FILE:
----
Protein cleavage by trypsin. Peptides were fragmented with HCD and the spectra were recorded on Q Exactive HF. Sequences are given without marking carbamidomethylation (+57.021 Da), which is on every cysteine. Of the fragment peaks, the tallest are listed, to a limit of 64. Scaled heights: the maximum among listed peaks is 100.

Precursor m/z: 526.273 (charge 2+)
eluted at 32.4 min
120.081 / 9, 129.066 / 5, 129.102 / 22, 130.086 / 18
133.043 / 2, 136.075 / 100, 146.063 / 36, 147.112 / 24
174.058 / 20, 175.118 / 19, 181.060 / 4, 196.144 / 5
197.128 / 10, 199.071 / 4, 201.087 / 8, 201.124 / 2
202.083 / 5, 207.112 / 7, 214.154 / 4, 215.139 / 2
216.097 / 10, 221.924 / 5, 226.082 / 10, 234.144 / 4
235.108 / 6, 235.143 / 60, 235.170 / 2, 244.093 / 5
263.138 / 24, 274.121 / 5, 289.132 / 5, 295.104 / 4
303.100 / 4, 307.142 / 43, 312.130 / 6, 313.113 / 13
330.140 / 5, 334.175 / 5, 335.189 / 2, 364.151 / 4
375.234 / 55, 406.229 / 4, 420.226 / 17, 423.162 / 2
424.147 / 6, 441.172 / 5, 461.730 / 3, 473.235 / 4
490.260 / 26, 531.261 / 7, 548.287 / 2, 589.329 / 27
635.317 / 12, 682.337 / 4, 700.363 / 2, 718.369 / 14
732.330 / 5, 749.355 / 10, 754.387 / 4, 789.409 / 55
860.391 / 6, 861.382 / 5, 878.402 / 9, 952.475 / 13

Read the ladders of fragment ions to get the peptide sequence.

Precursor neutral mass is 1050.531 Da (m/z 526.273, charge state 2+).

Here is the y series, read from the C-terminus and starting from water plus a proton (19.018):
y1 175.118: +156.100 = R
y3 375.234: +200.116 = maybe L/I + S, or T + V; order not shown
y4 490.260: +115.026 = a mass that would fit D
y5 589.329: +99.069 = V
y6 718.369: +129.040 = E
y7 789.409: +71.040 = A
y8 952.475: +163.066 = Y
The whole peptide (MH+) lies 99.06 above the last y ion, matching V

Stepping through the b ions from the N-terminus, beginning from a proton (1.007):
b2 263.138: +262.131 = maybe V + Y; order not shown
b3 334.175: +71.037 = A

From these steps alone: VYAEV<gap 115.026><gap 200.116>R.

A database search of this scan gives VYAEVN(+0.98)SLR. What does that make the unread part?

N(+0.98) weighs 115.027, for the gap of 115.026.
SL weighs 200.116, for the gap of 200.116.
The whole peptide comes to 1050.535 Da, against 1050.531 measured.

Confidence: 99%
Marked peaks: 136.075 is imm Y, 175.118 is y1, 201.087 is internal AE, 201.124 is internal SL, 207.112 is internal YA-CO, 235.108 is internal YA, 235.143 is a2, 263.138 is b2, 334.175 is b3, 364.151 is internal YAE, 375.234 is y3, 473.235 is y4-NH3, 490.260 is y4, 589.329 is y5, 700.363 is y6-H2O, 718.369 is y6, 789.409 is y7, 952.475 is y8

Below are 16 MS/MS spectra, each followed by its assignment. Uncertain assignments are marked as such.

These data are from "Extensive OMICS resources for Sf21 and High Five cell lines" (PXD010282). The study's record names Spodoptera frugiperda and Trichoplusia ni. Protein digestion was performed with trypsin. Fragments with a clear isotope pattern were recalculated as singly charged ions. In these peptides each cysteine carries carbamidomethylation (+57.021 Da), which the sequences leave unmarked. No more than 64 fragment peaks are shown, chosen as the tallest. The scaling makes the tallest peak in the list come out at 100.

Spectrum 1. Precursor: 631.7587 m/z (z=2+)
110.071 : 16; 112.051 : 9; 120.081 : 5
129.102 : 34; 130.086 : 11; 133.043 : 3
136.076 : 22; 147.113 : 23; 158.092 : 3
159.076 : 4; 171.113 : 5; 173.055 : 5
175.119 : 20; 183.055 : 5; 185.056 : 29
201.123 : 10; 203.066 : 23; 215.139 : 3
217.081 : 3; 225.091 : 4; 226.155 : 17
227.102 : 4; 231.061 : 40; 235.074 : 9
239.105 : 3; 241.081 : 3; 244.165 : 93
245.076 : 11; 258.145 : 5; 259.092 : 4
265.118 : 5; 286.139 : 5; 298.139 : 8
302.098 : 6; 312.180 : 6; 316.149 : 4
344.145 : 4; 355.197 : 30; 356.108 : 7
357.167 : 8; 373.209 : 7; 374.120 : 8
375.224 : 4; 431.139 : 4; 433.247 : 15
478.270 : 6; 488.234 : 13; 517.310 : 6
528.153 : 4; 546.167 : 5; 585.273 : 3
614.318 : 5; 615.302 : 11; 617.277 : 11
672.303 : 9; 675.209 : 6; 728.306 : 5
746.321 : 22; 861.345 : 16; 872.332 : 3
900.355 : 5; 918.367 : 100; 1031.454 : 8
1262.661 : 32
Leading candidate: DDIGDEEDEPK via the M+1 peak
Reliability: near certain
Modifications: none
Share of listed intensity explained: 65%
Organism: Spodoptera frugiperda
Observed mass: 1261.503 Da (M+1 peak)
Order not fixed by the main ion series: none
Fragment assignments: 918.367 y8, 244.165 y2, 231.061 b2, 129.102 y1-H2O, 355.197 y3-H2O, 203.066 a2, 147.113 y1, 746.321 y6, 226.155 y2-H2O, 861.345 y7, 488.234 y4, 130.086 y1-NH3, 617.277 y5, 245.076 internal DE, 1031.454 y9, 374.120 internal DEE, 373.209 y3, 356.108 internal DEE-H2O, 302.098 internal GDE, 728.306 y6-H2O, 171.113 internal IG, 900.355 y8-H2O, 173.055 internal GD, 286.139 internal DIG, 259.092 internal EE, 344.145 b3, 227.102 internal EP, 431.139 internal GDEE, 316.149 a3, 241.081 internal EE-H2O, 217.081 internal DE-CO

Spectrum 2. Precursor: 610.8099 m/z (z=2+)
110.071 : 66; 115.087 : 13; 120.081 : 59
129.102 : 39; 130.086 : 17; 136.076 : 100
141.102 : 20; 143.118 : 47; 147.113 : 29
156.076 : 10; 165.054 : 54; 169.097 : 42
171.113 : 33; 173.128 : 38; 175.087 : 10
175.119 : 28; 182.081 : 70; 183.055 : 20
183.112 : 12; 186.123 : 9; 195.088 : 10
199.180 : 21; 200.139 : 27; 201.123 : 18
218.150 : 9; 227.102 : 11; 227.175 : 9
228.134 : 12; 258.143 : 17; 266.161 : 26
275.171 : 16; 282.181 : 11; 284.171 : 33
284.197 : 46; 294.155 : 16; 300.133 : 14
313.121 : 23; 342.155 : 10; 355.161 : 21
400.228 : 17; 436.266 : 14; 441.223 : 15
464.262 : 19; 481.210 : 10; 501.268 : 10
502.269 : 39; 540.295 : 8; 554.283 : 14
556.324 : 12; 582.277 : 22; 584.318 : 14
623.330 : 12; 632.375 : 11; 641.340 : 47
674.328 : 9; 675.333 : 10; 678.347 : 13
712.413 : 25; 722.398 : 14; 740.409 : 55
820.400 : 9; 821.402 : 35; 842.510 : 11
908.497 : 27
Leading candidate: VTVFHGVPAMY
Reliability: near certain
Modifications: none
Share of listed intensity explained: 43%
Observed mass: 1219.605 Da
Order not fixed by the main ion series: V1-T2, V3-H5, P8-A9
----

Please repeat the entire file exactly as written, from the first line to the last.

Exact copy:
Protein cleavage by trypsin. Peptides were fragmented with HCD and the spectra were recorded on Q Exactive HF. Sequences are given without marking carbamidomethylation (+57.021 Da), which is on every cysteine. Of the fragment peaks, the tallest are listed, to a limit of 64. Scaled heights: the maximum among listed peaks is 100.

Precursor m/z: 526.273 (charge 2+)
eluted at 32.4 min
120.081 / 9, 129.066 / 5, 129.102 / 22, 130.086 / 18
133.043 / 2, 136.075 / 100, 146.063 / 36, 147.112 / 24
174.058 / 20, 175.118 / 19, 181.060 / 4, 196.144 / 5
197.128 / 10, 199.071 / 4, 201.087 / 8, 201.124 / 2
202.083 / 5, 207.112 / 7, 214.154 / 4, 215.139 / 2
216.097 / 10, 221.924 / 5, 226.082 / 10, 234.144 / 4
235.108 / 6, 235.143 / 60, 235.170 / 2, 244.093 / 5
263.138 / 24, 274.121 / 5, 289.132 / 5, 295.104 / 4
303.100 / 4, 307.142 / 43, 312.130 / 6, 313.113 / 13
330.140 / 5, 334.175 / 5, 335.189 / 2, 364.151 / 4
375.234 / 55, 406.229 / 4, 420.226 / 17, 423.162 / 2
424.147 / 6, 441.172 / 5, 461.730 / 3, 473.235 / 4
490.260 / 26, 531.261 / 7, 548.287 / 2, 589.329 / 27
635.317 / 12, 682.337 / 4, 700.363 / 2, 718.369 / 14
732.330 / 5, 749.355 / 10, 754.387 / 4, 789.409 / 55
860.391 / 6, 861.382 / 5, 878.402 / 9, 952.475 / 13

Read the ladders of fragment ions to get the peptide sequence.

Precursor neutral mass is 1050.531 Da (m/z 526.273, charge state 2+).

Here is the y series, read from the C-terminus and starting from water plus a proton (19.018):
y1 175.118: +156.100 = R
y3 375.234: +200.116 = maybe L/I + S, or T + V; order not shown
y4 490.260: +115.026 = a mass that would fit D
y5 589.329: +99.069 = V
y6 718.369: +129.040 = E
y7 789.409: +71.040 = A
y8 952.475: +163.066 = Y
The whole peptide (MH+) lies 99.06 above the last y ion, matching V

Stepping through the b ions from the N-terminus, beginning from a proton (1.007):
b2 263.138: +262.131 = maybe V + Y; order not shown
b3 334.175: +71.037 = A

From these steps alone: VYAEV<gap 115.026><gap 200.116>R.

A database search of this scan gives VYAEVN(+0.98)SLR. What does that make the unread part?

N(+0.98) weighs 115.027, for the gap of 115.026.
SL weighs 200.116, for the gap of 200.116.
The whole peptide comes to 1050.535 Da, against 1050.531 measured.

Confidence: 99%
Marked peaks: 136.075 is imm Y, 175.118 is y1, 201.087 is internal AE, 201.124 is internal SL, 207.112 is internal YA-CO, 235.108 is internal YA, 235.143 is a2, 263.138 is b2, 334.175 is b3, 364.151 is internal YAE, 375.234 is y3, 473.235 is y4-NH3, 490.260 is y4, 589.329 is y5, 700.363 is y6-H2O, 718.369 is y6, 789.409 is y7, 952.475 is y8

Below are 16 MS/MS spectra, each followed by its assignment. Uncertain assignments are marked as such.

These data are from "Extensive OMICS resources for Sf21 and High Five cell lines" (PXD010282). The study's record names Spodoptera frugiperda and Trichoplusia ni. Protein digestion was performed with trypsin. Fragments with a clear isotope pattern were recalculated as singly charged ions. In these peptides each cysteine carries carbamidomethylation (+57.021 Da), which the sequences leave unmarked. No more than 64 fragment peaks are shown, chosen as the tallest. The scaling makes the tallest peak in the list come out at 100.

Spectrum 1. Precursor: 631.7587 m/z (z=2+)
110.071 : 16; 112.051 : 9; 120.081 : 5
129.102 : 34; 130.086 : 11; 133.043 : 3
136.076 : 22; 147.113 : 23; 158.092 : 3
159.076 : 4; 171.113 : 5; 173.055 : 5
175.119 : 20; 183.055 : 5; 185.056 : 29
201.123 : 10; 203.066 : 23; 215.139 : 3
217.081 : 3; 225.091 : 4; 226.155 : 17
227.102 : 4; 231.061 : 40; 235.074 : 9
239.105 : 3; 241.081 : 3; 244.165 : 93
245.076 : 11; 258.145 : 5; 259.092 : 4
265.118 : 5; 286.139 : 5; 298.139 : 8
302.098 : 6; 312.180 : 6; 316.149 : 4
344.145 : 4; 355.197 : 30; 356.108 : 7
357.167 : 8; 373.209 : 7; 374.120 : 8
375.224 : 4; 431.139 : 4; 433.247 : 15
478.270 : 6; 488.234 : 13; 517.310 : 6
528.153 : 4; 546.167 : 5; 585.273 : 3
614.318 : 5; 615.302 : 11; 617.277 : 11
672.303 : 9; 675.209 : 6; 728.306 : 5
746.321 : 22; 861.345 : 16; 872.332 : 3
900.355 : 5; 918.367 : 100; 1031.454 : 8
1262.661 : 32
Leading candidate: DDIGDEEDEPK via the M+1 peak
Reliability: near certain
Modifications: none
Share of listed intensity explained: 65%
Organism: Spodoptera frugiperda
Observed mass: 1261.503 Da (M+1 peak)
Order not fixed by the main ion series: none
Fragment assignments: 918.367 y8, 244.165 y2, 231.061 b2, 129.102 y1-H2O, 355.197 y3-H2O, 203.066 a2, 147.113 y1, 746.321 y6, 226.155 y2-H2O, 861.345 y7, 488.234 y4, 130.086 y1-NH3, 617.277 y5, 245.076 internal DE, 1031.454 y9, 374.120 internal DEE, 373.209 y3, 356.108 internal DEE-H2O, 302.098 internal GDE, 728.306 y6-H2O, 171.113 internal IG, 900.355 y8-H2O, 173.055 internal GD, 286.139 internal DIG, 259.092 internal EE, 344.145 b3, 227.102 internal EP, 431.139 internal GDEE, 316.149 a3, 241.081 internal EE-H2O, 217.081 internal DE-CO

Spectrum 2. Precursor: 610.8099 m/z (z=2+)
110.071 : 66; 115.087 : 13; 120.081 : 59
129.102 : 39; 130.086 : 17; 136.076 : 100
141.102 : 20; 143.118 : 47; 147.113 : 29
156.076 : 10; 165.054 : 54; 169.097 : 42
171.113 : 33; 173.128 : 38; 175.087 : 10
175.119 : 28; 182.081 : 70; 183.055 : 20
183.112 : 12; 186.123 : 9; 195.088 : 10
199.180 : 21; 200.139 : 27; 201.123 : 18
218.150 : 9; 227.102 : 11; 227.175 : 9
228.134 : 12; 258.143 : 17; 266.161 : 26
275.171 : 16; 282.181 : 11; 284.171 : 33
284.197 : 46; 294.155 : 16; 300.133 : 14
313.121 : 23; 342.155 : 10; 355.161 : 21
400.228 : 17; 436.266 : 14; 441.223 : 15
464.262 : 19; 481.210 : 10; 501.268 : 10
502.269 : 39; 540.295 : 8; 554.283 : 14
556.324 : 12; 582.277 : 22; 584.318 : 14
623.330 : 12; 632.375 : 11; 641.340 : 47
674.328 : 9; 675.333 : 10; 678.347 : 13
712.413 : 25; 722.398 : 14; 740.409 : 55
820.400 : 9; 821.402 : 35; 842.510 : 11
908.497 : 27
Leading candidate: VTVFHGVPAMY
Reliability: near certain
Modifications: none
Share of listed intensity explained: 43%
Observed mass: 1219.605 Da
Order not fixed by the main ion series: V1-T2, V3-H5, P8-A9